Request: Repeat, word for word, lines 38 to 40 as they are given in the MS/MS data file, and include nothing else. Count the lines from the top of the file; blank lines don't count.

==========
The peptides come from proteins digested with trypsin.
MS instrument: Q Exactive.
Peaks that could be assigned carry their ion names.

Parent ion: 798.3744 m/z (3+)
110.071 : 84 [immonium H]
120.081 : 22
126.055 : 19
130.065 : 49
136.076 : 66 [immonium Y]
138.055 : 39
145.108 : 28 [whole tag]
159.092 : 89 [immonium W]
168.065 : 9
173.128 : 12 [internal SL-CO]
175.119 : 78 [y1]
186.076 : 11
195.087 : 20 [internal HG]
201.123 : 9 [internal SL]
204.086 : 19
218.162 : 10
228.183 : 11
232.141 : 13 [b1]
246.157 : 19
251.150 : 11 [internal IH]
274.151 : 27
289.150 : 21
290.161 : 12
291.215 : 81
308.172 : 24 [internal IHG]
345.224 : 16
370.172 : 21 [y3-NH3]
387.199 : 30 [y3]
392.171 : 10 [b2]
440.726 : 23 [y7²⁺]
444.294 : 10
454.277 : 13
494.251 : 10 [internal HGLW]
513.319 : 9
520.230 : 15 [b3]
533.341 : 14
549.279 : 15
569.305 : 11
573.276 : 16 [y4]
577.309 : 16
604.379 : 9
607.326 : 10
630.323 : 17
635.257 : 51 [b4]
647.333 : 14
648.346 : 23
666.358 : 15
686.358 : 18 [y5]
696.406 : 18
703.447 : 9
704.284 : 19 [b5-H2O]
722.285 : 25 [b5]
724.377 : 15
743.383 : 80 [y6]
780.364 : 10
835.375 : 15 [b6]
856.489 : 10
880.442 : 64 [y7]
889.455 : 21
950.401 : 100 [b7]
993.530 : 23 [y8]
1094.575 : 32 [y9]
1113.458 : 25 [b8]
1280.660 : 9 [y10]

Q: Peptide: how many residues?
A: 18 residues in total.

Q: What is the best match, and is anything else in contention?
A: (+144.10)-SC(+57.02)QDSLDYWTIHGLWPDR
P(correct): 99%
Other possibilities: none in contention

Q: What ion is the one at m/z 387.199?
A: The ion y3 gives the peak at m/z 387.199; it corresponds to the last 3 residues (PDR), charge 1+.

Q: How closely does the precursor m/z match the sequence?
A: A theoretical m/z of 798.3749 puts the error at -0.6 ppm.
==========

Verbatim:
513.319 : 9
520.230 : 15 [b3]
533.341 : 14